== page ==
By Jesse Marx
By Chris Parker
By Jake Rossen
By Jesse Marx
By Michelle LeBow
By Alleen Brown
By Maggie LaMaack
By CP Staff
Two common professions of the gym regulars were bouncer and prison guard. Dale Henn was one of the latter and had heard through the penal-facility grapevine that a sewing program had recently started up at the women's correctional facility in Shakopee. So Stock and Truax got in touch with Joellen Buzinec, the head of the initiative. Buzinec said she could guarantee 300 pairs per week.
When Buzinec saw exactly what her charges would be making, however, she was shocked. At the start of each week, the inmates — an otherwise sullen bunch — delighted in seeing what crazy fabric they would be feeding into their sewing machines next. More and more often, the wild print of the week would be zebra stripes. It was the design favored by the Road Warriors, and it was definitely the most in-your-face. The latest problem, however, was where to find zebra-print material when the fabric stores ran out.
Another issue was that the output of 300 pairs of pants per week was fast becoming nowhere near enough. Zubaz would need to find a full-service manufacturing plant capable of producing its signature zebra-patterned fabric.
They soon found one in North Carolina, and then, almost like magic, came their first retail order. Today, Truax's eyes gleam like baby-blue crystals when he thinks back to that order.
"From that point on, it just went, 'Kaboom!'"
On the morning of Zubaz's JC Penney debut, a couple hundred people crowded outside the store before it even opened. There were teenagers, middle-aged guys, little girls, and grandmothers. Some wore face paint and angry six-inch spikes, just like the Road Warriors.
In the two years since Zubaz had morphed from a trend within the gym community to an increasingly widespread fad, Stock and Truax had set their sights on the JC Penney in Rosedale, one of the largest department stores in the Midwest. Unbeknownst to them, Gregg Lurie, the merchandising manager for the Rosedale JC Penney, was also trying to figure out how to get Zubaz into his store.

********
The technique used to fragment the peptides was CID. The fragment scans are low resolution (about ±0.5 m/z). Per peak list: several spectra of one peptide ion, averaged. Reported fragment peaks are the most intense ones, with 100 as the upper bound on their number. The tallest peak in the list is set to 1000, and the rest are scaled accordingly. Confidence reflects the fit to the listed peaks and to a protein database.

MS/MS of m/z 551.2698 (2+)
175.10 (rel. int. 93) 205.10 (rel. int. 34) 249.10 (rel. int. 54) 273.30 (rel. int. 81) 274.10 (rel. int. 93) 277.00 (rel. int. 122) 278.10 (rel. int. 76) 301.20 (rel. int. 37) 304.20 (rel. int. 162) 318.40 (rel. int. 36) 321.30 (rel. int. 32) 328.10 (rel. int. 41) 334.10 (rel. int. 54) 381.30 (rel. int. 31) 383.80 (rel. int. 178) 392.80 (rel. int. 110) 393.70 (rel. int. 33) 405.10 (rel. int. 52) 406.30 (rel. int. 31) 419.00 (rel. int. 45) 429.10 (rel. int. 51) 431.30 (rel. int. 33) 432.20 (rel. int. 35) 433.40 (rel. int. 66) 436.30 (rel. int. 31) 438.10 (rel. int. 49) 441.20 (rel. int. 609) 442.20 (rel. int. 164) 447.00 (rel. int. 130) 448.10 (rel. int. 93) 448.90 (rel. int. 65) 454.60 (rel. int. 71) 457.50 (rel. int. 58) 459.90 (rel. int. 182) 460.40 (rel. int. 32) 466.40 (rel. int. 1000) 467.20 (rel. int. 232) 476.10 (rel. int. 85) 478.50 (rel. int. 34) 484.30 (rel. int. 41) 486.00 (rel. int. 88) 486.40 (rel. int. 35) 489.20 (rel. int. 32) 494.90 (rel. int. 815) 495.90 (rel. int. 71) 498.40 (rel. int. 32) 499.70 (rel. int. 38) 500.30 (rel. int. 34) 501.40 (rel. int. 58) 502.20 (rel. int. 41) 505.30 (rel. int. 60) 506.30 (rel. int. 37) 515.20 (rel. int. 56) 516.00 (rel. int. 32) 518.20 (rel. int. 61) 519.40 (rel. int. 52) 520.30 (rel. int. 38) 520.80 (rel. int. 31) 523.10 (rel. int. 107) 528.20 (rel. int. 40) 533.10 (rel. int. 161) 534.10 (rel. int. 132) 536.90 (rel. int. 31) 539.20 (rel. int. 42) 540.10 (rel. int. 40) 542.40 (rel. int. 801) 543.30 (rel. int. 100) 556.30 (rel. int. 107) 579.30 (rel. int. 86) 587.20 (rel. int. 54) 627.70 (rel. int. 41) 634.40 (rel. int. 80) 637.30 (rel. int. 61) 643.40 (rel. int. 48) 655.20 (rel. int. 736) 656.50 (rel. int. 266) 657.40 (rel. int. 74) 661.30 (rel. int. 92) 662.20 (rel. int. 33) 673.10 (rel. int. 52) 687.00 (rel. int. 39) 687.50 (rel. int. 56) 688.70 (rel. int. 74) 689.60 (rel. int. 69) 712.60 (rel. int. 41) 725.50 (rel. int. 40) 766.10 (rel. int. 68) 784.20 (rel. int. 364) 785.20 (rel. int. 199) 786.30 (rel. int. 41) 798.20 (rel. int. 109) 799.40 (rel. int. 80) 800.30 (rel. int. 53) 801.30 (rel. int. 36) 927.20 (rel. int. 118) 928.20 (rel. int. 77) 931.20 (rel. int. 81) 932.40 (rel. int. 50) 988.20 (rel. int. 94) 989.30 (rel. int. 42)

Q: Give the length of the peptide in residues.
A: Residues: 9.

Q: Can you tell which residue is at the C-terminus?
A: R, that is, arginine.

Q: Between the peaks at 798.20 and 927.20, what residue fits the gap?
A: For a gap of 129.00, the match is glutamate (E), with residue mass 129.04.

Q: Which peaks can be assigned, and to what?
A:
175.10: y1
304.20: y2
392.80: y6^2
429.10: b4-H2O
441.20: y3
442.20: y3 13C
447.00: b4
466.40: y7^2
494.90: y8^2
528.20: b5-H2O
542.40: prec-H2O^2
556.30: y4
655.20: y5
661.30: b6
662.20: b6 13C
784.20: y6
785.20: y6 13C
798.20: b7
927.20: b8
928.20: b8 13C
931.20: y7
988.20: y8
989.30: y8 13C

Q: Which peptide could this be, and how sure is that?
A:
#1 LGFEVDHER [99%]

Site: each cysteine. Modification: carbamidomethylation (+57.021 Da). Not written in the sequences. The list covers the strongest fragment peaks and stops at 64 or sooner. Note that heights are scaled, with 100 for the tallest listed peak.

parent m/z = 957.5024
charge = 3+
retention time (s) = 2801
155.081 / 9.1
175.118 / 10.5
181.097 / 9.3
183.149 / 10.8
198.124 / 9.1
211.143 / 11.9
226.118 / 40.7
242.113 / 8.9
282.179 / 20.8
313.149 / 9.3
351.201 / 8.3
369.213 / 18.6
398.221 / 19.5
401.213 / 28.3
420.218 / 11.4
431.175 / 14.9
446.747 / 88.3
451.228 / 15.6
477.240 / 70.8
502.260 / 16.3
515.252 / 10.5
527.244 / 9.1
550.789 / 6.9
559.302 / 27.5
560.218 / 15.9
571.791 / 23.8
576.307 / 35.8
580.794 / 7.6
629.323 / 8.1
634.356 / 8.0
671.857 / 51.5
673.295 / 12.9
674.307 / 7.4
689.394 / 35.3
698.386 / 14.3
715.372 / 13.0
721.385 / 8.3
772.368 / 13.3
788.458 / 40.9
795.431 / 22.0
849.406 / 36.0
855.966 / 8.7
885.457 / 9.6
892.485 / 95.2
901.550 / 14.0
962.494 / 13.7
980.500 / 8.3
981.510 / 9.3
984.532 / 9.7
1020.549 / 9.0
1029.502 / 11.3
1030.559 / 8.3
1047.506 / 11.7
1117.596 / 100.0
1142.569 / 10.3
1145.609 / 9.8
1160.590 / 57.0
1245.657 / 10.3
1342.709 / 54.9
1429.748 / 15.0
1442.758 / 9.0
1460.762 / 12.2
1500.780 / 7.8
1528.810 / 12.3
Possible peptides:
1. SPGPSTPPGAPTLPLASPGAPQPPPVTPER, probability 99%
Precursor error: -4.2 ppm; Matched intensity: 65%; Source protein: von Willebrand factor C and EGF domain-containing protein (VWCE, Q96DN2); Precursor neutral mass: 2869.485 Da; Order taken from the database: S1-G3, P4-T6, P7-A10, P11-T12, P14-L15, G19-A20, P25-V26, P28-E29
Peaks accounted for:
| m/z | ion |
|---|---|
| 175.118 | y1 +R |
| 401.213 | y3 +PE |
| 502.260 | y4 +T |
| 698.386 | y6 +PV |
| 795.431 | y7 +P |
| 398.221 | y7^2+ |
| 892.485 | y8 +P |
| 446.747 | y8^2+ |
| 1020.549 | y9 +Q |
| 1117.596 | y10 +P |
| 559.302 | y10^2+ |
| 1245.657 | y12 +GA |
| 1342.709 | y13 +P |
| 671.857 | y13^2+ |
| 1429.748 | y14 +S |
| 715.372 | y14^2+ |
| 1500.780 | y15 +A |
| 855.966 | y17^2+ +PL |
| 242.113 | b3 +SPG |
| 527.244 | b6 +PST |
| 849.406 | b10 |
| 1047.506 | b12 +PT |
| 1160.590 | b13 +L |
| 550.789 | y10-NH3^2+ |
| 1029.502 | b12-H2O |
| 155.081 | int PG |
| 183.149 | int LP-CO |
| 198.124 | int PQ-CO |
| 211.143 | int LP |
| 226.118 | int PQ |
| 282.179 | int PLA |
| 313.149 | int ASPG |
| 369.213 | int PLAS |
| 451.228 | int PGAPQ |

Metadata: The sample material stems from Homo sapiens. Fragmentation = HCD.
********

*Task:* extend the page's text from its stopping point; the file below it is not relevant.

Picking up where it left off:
Back then, it was still possible for a regional store in a national chain to sell exclusive wares and completely bypass corporate. This allowed Lurie to jump on the Zubaz trend in 1990, when it was still mostly a Twin Cities phenomenon.
A wrestling fanatic, Lurie had seen the Road Warriors wearing the zebra-striped pants in pictures and had started asking around the Twin Cities about where he could find them. When Lurie finally tracked down Stock and Truax and held a meeting with them, he presented them with a contract for $27,000 on the spot. He had a feeling these pants were going to be hot.
He was right. On that debut day, when Zubaz commanded its very own section of the JC Penney and the Road Warriors autographed posters and wrestling paraphernalia right there in the store, Lurie sold $1,500 worth of the zebra-print pants. In the coming year, JC Penney would sell $1 million in Zubaz.
While Lurie was enjoying the raging success of Zubaz in his store, the Road Warriors were about to inadvertently open an even more lucrative market. Dan Johnson, with whom Animal had played football at Golden Valley Lutheran College, was now a tight end for the Miami Dolphins. In the offseason, Johnson worked out at the Twin Cities Gym, where he fell in love with the wild pants Hawk, Animal, and the rest of the gym rats were wearing. He packed some in his suitcase and brought them back to Florida.
Johnson's distinctive sweatpants caught the attention of fellow players like quarterback Dan Marino, now a Hall of Famer. Marino asked Johnson if he could score a pair. When Johnson brought a few back from Minnesota, Marino immediately began wearing them on the sidelines. The pants were eye-catching even from far up in the bleachers.
Bobby Monica, the Dolphins' equipment manager, was intrigued by the garment's visibility. Monica asked Johnson to introduce him to Truax and Stock. Monica chatted with the business partners over the phone, and soon a box arrived in Miami bursting with enough Zubaz for the entire team, all in the Dolphins' signature aqua, orange, and white color scheme.
Visiting teams invariably began to notice all the zebra print on the Dolphins' side of the stadium. When they asked about it, Monica would pass out Truax and Stock's business cards.
"Call these guys — they're great," Monica would say. "They'll get you whatever colors you want."
With Zubaz sprouting up on the sidelines in countless football stadiums nationwide, the NFL couldn't help but take notice. Someone in the corporate office called Stock and Truax and invited them to New York to talk licensing.
Deals with the NHL, the NBA, and MLB soon followed. So did a whirlwind tour of the country. Stock and Truax were traveling nonstop to tradeshows, Super Bowls, every all-star championship for every sport. In the meantime, Zubaz's success at JC Penney inspired other department stores to write massive orders. Macy's, Nordstrom, Footlocker, Champs, and the Sports Authority all wanted a piece of Zubaz.
To accommodate the exploding demand, Stock and Truax sold the Twin Cities Gym in late 1990 and opened a massive Zubaz distribution facility in Brooklyn Center. But they made sure to include a gym in a corner of the warehouse — despite their grueling schedules, they weren't going to miss out on workouts.